Shedding new light on the 2004 practice survey

Dec. 1, 2004
This year we looked at survey data in a different light, focusing on five categories by the size of the service area.

by Rick Willeford, MBA, CPA, CFP

The Dental Economics practice survey has been expanded in a number of exciting ways. We hope you find it useful as you evaluate the various aspects of your practice. The expanded survey addresses the following areas:

1) Salary and Wages
2) Production and Collections
3) Fringe Benefits
4) Technology
5) Selected Fees

This survey is based on approximately 1,000 usable responses, collected between direct replies to the Dental Economics questionnaire and input from clients of the Academy of Dental CPAs. In the past, we presented the data by region, but it appears it may be more reliable to look at the size of the area served by a practice instead. As the size of the database (and our budget of time, money, and space) grows, we may have enough data to be statistically significant to slice and dice the data both by region and size of service area.

Click here to view 2004 Practice Survey results

We came up with four, admittedly arbitrary, categories of service area:

1) Major City/Urban
2) Large Town/Suburbs
3) Medium-Size Town
4) Small Town/Rural

Needless to say, "major city" means something totally different in New York and Kansas, but you can use the percentiles accordingly.

We have highlighted the 50 percent percentile in each category. Remember, this is the "median," not the "average" or "mean." One half of the responses were below this figure and one half were above this figure. If you used an average, then a practice with a huge staff or very high production would skew the figures upward. (Even so, we did throw out abnormally low or abnormally high figures as outliers.)

Salary and wages

This is the area where we expanded the detail the most, since this is the single largest overhead category ... and, sometimes, the most contentious. Dentists constantly strive to strike a balance between what the office can afford to pay and what the staff deserves to be paid.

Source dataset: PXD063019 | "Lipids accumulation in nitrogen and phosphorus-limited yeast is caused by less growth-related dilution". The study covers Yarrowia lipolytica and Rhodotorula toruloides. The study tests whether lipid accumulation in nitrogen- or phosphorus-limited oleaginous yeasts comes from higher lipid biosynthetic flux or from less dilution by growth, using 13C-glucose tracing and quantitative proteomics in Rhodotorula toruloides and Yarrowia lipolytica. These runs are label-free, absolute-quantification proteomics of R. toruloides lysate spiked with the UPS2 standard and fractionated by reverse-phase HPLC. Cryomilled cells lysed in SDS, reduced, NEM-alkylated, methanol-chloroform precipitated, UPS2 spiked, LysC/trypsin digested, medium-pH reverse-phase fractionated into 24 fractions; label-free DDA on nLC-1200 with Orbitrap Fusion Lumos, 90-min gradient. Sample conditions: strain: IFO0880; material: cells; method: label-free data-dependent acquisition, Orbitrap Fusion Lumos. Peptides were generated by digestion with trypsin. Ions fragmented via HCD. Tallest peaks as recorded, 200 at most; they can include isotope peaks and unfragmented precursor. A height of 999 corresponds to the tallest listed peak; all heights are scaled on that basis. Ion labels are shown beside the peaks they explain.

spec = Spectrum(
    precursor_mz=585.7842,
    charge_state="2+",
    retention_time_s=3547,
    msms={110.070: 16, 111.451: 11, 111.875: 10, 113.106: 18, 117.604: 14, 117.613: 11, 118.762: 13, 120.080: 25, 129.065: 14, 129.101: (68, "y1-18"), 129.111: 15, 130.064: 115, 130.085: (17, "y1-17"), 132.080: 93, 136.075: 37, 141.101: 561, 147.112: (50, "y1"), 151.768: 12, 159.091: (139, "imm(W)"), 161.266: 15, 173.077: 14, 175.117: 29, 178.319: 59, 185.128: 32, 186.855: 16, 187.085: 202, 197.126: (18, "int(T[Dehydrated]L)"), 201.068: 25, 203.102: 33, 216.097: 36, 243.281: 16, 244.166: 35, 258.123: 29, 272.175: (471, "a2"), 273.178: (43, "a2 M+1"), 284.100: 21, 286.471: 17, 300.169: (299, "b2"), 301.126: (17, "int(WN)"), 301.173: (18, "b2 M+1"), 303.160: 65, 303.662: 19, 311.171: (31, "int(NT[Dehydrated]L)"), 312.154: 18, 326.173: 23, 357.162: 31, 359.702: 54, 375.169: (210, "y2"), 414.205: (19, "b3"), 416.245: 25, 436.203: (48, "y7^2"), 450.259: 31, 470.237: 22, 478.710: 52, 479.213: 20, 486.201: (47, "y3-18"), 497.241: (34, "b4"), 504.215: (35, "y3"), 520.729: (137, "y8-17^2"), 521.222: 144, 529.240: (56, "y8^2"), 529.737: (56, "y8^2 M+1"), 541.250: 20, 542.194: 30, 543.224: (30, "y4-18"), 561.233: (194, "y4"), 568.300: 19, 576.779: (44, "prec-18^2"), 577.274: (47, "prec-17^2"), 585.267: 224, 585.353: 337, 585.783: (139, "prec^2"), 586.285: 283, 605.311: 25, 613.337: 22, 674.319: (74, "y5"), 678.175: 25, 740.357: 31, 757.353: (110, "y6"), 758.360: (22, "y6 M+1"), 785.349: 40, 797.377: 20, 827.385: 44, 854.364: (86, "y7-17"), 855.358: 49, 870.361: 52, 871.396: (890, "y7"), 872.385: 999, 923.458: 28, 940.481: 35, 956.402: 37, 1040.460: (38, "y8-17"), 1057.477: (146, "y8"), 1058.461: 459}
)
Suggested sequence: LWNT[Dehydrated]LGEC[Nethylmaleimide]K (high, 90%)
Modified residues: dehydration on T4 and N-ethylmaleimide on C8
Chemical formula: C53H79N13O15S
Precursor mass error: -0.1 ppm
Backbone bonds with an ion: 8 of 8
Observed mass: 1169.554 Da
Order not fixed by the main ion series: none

The results are shown as effective hourly figures per hour worked, and do not include any fringe benefits. For instance, if a person is paid $400 per week, but only works four days (32 hours), then that person's effective pay is $400/32 = $12.50 per hour. The experience level is meant to indicate an individual's overall experience, not just time in the current office. So, a person who just started with an office, but who has seven years of experience, should be included in the 5-10 Year category.

There are a few anomalies, even after double-checking our figures. For instance, under Hygienist-Medium Town, the wages actually go down in the 50 percent percentile as experience increases! Even though there were about 250 responses in the Medium Town category (presumably enough to be statistically significant), this reminds us not to put blind faith in surveys! We only had about 100 total responses under all four areas for hygiene assistants, so there is a lot of variation in those figures. Unfortunately, we did not have enough responses to create a separate category for Certified Dental Technicians/Assistants to be reliable.

Before any staff members beat up the doctor with some of these wage figures (or some of you doctors beat up on the staff!), remember one important point: You can't look at an individual's wages in isolation! You also have to consider if the practice has the right number of staff, and if the staff is producing at the appropriate level to support the overall wages. These are discussed further under the production section.

Production and collections

Most of these figures are calculated on a "per producer" basis, so you can better compare a solo practice doing $500,000 in production with a practice of four doctors doing $2,000,000. Keep this in mind if you are trying to do some cross-calculations of number of staff versus production, because you have to back into an estimated total production figure by accounting for the number of producers.